To even try and explain a Roy Andersson movie is a mission in itself; his signature absurdist and surreal style is often laced with dark comedy, providing an introspective view into humanity. A Pigeon Sat on a Branch and Reflected on Existence is the third instalment from Andersson’s Living Trilogy – films about “being a human being” – following suit with his previous features Songs From The Second Floor and You, The Living.
Month: June 2015
Sydney Film Festival Review: Slow West (USA, 2015)
Slow West is the story of a young, wide-eyed Jay Cavendish (Kodi Smit-McPhee) who undertakes a journey to find his ‘true love’, Rose (Caren Pistorius). Silas Selleck (Michael Fassbender) soon enters the picture, vowing to help him survive his journey for a small fee. Unbeknownst to Jay, a bounty has been placed on the heads of Rose and her father (Rory McCann) – a bounty that Silas plans to secretly seize. “You’re a jackrabbit in a den of wolves”, Silas explains to Jay, who soon becomes increasingly aware of his vulnerability in a world that is constantly littered with fresh corpses.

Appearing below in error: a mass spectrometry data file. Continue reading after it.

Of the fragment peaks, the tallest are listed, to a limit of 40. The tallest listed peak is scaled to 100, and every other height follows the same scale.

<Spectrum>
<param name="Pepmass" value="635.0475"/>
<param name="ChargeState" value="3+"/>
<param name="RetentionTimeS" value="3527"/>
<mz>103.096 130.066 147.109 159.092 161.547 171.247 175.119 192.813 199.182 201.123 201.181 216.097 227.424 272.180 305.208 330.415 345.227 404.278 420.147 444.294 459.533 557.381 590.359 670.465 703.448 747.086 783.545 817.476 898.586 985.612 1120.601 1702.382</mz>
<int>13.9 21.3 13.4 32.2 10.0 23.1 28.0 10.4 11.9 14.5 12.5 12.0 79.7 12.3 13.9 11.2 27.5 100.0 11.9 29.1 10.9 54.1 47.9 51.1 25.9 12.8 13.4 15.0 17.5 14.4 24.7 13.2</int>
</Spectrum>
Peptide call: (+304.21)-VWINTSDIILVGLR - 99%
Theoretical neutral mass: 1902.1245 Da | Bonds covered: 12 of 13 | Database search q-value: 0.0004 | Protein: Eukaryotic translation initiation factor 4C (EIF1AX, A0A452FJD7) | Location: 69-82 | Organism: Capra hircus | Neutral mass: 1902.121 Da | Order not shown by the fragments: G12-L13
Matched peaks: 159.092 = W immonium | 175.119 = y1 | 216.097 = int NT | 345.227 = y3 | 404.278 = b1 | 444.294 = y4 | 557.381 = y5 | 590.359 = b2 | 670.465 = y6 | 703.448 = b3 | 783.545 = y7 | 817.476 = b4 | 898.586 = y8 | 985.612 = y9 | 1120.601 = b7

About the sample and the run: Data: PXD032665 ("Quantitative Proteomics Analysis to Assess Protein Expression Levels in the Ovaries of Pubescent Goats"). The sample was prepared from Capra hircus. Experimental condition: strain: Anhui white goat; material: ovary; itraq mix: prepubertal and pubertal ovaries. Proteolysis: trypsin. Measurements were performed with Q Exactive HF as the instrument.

Sydney Film Festival Review: Vincent (France, 2015)
The gifted Thomas Salvador directs and stars in Vincent (2014), a French film that tells the story of a man named Vincent who develops extraordinary superpowers when he comes in contact with water. With his recently discovered ability, Vincent spends much of his time in the water, taking in the awe and wonder that comes with developing strength, agility, and reflexes ten times the usual humans capacity. He soon meets Lucie (Vimala Pons) and falls in love with her, confiding in her his true identity. But after displaying his powers publicly, he is forced to flee, using his superpowers to outrun the police.